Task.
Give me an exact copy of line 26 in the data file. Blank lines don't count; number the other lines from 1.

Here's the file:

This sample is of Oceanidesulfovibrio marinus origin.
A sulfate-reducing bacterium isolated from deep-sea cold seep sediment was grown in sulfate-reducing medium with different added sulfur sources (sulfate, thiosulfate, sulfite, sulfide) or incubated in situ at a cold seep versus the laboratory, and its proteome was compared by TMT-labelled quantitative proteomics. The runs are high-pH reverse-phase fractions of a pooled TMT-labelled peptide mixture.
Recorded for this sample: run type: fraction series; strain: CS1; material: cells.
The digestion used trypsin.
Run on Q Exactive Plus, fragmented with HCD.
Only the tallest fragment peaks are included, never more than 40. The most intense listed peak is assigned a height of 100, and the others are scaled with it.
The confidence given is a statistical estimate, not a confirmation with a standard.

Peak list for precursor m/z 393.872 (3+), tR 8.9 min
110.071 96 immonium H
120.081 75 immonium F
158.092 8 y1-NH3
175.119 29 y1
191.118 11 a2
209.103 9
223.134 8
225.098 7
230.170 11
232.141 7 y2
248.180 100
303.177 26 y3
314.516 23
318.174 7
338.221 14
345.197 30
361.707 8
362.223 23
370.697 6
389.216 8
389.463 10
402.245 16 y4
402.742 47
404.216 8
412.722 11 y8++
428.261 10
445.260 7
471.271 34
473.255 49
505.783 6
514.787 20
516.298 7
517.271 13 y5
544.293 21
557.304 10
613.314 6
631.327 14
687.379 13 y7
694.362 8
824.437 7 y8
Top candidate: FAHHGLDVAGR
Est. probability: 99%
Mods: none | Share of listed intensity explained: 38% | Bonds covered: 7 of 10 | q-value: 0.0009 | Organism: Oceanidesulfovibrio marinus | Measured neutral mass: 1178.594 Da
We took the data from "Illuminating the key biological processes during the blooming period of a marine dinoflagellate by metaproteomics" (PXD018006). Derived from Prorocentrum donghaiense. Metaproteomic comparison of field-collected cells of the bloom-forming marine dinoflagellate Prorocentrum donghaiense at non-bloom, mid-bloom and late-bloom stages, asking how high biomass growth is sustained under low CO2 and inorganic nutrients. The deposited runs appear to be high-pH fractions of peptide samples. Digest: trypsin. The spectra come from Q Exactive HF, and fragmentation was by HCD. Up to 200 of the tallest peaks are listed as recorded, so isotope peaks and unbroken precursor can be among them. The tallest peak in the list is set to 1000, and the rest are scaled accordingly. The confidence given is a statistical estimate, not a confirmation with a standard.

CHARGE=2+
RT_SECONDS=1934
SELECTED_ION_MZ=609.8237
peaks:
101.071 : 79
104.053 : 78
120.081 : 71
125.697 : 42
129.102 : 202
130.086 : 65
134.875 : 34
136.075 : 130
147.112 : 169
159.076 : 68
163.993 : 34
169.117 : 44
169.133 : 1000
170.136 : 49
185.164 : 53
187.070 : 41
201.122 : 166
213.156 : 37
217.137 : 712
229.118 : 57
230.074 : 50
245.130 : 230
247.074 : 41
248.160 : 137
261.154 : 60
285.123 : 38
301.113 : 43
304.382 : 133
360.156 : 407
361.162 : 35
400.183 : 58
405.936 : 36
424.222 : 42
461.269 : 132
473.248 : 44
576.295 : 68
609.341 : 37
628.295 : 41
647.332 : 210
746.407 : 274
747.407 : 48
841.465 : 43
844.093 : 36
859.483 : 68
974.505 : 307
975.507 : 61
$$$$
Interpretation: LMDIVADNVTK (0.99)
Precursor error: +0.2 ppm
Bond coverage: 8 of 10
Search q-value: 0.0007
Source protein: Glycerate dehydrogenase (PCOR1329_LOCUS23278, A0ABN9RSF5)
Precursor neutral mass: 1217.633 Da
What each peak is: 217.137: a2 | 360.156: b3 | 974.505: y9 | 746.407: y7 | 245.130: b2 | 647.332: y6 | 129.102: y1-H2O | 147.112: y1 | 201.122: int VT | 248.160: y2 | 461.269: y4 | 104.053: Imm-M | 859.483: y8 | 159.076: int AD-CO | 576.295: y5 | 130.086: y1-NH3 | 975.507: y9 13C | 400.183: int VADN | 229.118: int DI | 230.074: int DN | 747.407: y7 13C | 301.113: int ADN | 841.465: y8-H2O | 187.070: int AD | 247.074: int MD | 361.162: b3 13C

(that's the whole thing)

362.223 23